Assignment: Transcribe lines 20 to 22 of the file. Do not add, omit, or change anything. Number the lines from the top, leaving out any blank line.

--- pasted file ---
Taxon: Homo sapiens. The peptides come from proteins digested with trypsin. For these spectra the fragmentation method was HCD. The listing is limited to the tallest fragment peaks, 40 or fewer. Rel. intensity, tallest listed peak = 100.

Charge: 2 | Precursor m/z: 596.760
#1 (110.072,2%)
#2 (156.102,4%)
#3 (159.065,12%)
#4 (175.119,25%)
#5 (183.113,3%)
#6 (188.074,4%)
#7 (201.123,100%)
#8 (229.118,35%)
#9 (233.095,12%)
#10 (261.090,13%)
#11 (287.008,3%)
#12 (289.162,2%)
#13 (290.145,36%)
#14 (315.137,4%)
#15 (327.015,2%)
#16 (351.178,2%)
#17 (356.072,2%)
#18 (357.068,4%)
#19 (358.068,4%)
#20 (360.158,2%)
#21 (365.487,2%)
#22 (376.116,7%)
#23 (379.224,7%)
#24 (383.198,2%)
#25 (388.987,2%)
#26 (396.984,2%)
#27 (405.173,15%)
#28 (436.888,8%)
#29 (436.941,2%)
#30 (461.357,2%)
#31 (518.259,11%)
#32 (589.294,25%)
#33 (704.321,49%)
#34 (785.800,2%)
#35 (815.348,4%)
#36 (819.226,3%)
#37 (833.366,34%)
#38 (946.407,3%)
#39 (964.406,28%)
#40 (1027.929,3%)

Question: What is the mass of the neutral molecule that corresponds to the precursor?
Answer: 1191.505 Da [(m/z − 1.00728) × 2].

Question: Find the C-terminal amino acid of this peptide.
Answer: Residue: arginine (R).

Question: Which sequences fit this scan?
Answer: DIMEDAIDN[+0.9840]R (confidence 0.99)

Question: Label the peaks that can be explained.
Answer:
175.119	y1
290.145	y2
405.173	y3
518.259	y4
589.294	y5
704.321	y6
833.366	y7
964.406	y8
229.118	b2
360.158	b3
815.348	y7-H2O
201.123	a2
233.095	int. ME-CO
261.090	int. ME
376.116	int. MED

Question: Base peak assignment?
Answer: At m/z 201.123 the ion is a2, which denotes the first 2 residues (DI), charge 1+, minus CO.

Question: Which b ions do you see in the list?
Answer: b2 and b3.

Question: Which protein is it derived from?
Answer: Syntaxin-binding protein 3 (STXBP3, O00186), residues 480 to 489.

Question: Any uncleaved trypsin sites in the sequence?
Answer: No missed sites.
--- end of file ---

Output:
#18 (357.068,4%)
#19 (358.068,4%)
#20 (360.158,2%)